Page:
fui pull on Jordan’s Palestinians and undermine the legitimacy of Hussein’s Hashemite regime. “If Jordan does not play a central role in the determination of any Palestinian settlement,” said Susser, “the Palestinians may end up determining the future of Jordan.”
PLO officials were provoked into action by Hussein’s announcement. After meeting through the night in Baghdad, the PLO central committee called for a special meeting of the organization’s highest decision-making body, the 450member Palestine National Council.
The king’s action presents Arafat with a serious challenge. With Jordan out of the picture, at least temporarily, he faces pressure to negotiate with Israel. But radicals in the PLO oppose any compromise with Israel. And the
Israeli government is certain to oppose any attempt by the PLO to take over administrative duties on the West Bank performed, until last week, by Jordanian officials. “Arafat has to make some brave decisions,” said Othman Halak, publisher of the pro-Jordanian newspaper Al Nahar in East Jerusalem.
“Now is his time. Is he a truly strong leader or is he just a survivor?”
Jordan also created trouble for Israel’s Labor party, which had made the so-called Jordanian option—Jordan’s involvement in the West Bank’s future—a main plank of the peace platform it will present to voters in the general election scheduled for Nov. 1. Labor party Leader Shimon Peres, foreign minister in Israel’s coalition government, insisted that Jordan would still play a role in the peace process. But the right-wing Likud bloc, which opposes giving up the occupied territories, seized on Hussein’s announcement as proof that Labor’s proposals were unrealistic.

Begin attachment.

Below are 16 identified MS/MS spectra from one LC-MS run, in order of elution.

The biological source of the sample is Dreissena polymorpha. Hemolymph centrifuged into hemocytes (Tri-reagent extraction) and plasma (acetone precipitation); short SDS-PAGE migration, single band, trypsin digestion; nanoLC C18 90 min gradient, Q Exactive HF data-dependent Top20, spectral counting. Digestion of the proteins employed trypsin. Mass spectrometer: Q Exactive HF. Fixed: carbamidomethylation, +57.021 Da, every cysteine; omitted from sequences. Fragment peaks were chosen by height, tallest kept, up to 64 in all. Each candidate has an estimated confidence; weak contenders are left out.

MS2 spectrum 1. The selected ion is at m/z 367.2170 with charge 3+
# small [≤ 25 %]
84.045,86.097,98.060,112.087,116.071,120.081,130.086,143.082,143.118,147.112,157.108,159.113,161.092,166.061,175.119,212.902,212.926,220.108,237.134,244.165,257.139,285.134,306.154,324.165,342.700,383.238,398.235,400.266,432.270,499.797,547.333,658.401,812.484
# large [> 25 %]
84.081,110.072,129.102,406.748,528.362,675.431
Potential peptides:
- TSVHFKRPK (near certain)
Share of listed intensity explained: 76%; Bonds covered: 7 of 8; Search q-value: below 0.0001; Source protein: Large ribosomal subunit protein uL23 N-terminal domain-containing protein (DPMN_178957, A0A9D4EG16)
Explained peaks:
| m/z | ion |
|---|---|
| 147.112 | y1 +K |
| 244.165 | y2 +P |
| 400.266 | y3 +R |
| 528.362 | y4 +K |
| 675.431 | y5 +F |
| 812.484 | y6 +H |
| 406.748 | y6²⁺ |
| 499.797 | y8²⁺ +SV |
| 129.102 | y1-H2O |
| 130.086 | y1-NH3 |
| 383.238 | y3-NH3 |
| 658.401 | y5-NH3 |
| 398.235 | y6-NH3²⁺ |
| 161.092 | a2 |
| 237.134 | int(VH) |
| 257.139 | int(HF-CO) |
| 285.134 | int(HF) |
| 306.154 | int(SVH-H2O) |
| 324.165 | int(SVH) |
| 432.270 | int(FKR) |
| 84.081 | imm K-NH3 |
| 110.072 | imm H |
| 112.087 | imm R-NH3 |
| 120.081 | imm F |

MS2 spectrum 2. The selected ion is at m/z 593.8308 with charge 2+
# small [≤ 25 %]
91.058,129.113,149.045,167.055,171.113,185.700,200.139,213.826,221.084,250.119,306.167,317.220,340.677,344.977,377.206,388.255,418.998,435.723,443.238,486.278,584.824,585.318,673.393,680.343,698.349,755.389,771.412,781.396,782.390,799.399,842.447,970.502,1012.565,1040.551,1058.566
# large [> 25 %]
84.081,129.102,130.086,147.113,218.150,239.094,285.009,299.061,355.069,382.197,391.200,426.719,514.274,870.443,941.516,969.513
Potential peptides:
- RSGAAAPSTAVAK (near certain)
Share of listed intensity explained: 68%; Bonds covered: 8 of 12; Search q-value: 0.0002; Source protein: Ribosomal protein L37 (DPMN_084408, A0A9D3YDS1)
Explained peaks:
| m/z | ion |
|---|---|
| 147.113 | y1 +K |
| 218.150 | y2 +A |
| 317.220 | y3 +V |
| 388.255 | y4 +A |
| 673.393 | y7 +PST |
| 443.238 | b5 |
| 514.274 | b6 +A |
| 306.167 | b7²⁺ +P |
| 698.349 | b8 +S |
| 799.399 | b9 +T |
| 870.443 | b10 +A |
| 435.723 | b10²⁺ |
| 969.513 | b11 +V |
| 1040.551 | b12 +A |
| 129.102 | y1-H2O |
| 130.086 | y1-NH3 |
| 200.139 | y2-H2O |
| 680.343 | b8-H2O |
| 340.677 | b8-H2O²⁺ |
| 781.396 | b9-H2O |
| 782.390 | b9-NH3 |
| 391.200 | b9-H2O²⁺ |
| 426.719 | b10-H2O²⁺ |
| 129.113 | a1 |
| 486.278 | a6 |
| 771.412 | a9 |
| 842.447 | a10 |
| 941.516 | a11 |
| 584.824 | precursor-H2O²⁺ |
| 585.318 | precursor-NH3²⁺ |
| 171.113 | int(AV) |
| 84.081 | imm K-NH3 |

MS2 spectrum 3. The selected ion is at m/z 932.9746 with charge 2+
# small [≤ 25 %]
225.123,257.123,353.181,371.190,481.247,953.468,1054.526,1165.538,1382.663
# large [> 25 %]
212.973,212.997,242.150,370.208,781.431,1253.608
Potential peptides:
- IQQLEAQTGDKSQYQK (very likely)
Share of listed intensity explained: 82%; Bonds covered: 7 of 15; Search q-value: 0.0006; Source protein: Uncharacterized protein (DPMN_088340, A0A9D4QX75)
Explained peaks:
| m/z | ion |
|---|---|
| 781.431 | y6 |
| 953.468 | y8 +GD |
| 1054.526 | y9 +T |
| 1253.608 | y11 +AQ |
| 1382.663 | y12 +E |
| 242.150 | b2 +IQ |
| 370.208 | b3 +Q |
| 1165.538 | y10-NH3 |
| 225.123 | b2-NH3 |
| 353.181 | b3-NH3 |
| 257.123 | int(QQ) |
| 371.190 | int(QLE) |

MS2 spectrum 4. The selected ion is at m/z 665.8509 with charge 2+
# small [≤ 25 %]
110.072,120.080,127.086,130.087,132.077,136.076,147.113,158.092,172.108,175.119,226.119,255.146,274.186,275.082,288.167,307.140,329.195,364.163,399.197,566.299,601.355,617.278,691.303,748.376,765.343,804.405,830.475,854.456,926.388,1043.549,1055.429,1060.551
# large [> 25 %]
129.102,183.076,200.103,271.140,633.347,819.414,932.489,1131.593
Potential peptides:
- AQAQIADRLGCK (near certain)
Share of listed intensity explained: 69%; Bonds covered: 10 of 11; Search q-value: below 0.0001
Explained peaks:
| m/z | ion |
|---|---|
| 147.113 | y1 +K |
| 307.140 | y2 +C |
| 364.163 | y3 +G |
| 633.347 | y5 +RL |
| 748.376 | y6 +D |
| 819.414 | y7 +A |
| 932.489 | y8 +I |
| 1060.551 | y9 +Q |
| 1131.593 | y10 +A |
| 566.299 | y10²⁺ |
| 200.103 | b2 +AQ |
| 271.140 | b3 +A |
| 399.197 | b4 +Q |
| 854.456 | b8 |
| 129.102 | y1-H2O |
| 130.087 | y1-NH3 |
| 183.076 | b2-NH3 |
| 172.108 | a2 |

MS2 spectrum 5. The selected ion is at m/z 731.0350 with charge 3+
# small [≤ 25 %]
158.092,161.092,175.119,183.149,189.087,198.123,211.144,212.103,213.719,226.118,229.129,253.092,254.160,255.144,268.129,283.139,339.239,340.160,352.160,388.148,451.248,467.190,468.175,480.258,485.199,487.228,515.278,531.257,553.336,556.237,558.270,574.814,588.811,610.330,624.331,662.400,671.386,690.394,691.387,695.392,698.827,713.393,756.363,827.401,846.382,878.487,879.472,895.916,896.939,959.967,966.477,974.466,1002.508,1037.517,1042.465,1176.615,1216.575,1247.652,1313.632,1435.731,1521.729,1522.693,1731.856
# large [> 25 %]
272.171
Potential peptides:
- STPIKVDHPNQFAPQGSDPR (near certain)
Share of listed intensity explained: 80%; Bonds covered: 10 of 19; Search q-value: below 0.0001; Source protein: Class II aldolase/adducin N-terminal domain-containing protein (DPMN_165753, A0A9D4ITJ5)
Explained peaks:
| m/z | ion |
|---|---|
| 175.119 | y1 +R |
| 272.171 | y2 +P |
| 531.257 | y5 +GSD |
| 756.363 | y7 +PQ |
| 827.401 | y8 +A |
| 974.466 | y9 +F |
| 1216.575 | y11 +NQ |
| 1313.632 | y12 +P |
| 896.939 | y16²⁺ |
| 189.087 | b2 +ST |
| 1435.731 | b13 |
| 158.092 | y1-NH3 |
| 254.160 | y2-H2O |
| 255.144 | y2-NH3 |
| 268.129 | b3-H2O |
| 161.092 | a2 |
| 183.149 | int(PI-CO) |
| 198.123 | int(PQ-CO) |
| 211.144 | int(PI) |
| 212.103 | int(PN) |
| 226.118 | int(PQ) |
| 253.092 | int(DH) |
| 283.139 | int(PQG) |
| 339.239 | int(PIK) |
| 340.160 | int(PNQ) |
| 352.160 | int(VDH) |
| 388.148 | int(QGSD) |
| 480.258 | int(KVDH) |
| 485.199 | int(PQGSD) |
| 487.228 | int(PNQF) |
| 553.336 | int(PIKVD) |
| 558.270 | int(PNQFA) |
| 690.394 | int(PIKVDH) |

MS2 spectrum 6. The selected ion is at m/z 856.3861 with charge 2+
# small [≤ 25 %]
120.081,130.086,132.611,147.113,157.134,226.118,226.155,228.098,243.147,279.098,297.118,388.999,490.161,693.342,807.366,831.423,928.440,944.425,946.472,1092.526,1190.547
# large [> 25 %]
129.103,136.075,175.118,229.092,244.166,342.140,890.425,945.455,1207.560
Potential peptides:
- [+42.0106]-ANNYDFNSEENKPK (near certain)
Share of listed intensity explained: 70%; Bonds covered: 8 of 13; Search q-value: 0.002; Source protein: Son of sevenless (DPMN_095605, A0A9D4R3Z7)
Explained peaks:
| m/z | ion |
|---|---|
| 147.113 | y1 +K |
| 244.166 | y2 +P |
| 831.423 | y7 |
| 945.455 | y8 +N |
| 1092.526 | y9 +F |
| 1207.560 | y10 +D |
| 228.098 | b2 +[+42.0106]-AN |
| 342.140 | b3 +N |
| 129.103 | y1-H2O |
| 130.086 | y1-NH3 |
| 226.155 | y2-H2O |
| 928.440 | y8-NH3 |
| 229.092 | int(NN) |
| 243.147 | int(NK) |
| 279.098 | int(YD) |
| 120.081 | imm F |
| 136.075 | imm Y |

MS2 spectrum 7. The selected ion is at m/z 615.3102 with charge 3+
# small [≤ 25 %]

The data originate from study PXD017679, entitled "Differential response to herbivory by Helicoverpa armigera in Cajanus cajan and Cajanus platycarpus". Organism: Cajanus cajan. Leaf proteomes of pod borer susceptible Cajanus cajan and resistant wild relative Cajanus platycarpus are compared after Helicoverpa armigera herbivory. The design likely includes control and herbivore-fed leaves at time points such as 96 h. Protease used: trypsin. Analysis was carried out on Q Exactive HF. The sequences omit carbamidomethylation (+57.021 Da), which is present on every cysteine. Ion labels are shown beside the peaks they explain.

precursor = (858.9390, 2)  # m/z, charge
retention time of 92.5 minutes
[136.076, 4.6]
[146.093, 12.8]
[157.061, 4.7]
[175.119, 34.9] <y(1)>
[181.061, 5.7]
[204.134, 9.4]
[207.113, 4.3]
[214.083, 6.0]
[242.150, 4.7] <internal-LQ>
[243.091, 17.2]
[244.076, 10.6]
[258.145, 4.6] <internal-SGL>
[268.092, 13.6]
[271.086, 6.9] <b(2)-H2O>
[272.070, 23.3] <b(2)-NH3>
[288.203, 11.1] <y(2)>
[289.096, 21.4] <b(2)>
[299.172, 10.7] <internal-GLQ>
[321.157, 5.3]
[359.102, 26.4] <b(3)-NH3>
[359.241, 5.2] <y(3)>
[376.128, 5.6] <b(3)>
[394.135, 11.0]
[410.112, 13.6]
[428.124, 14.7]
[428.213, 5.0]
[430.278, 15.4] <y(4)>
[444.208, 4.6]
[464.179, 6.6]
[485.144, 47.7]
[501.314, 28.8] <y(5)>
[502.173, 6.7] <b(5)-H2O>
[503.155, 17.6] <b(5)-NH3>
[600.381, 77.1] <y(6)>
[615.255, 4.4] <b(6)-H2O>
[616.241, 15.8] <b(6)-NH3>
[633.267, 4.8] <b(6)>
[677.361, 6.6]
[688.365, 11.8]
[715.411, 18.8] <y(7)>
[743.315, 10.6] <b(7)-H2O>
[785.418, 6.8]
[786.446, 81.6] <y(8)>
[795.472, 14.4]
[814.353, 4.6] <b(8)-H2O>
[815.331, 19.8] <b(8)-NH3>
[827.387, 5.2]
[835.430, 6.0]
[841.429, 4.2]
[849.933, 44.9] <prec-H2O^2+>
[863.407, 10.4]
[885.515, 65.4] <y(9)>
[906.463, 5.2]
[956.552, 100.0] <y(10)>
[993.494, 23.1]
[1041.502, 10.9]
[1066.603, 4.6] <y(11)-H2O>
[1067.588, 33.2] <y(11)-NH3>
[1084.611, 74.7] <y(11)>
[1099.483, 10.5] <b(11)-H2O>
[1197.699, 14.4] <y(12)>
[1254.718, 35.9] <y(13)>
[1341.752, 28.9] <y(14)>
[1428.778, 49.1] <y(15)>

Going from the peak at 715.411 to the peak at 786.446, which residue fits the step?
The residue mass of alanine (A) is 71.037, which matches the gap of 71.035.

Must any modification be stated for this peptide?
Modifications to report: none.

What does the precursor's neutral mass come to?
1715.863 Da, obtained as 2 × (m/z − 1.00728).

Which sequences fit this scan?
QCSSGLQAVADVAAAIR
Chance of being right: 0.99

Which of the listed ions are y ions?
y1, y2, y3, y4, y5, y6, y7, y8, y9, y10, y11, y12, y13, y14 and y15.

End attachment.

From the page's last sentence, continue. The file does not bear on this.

The Palestinians themselves reacted to the king’s speech with a mixture of joy and trepidation. While most welcomed Hussein’s recognition of the PLO
as their legitimate representative, many expressed anxiety about the practical consequences. Many families had relied on the salaries payed to West Bank civil servants by the Jordanian government. Still more depended
on the right to freely export farm produce and manufactured goods to Jordan. The future of trade and the status of Jordanian passports held by Palestinians remained unclear. But many feared that they would become like the stateless residents of the Gaza Strip,
who were ruled by Egypt from 1948 to 1967 but never granted citizenship. “We shall be the Gazans of 1988,” said publisher Halak. “Up to now we all were Jordanian citizens. But who knows how they are going to treat us now.”
PLO supporters said that if Hussein was breaking with the West Bank to harm the PLO, he could not expect to reassert Jordanian influence whenever he wanted. “It is not a chess game,” said Gabriel Baramki, acting president of Birzeit University, near the West Bank town of Ramallah. “We are not pawns here. Hussein has taken a well-calculated decision. If he ^ wants to reverse it, he cannot 2 do it without our consent.”
Two days after Hussein’s speech, Jordanian television resumed its West Bank weather reports—in a shortened form. I For those who hoped for a continuing Jordanian role in the territory, it was one faint sign that King Hussein’s influence would continue to be felt over the Middle East’s most hotly disputed piece of land.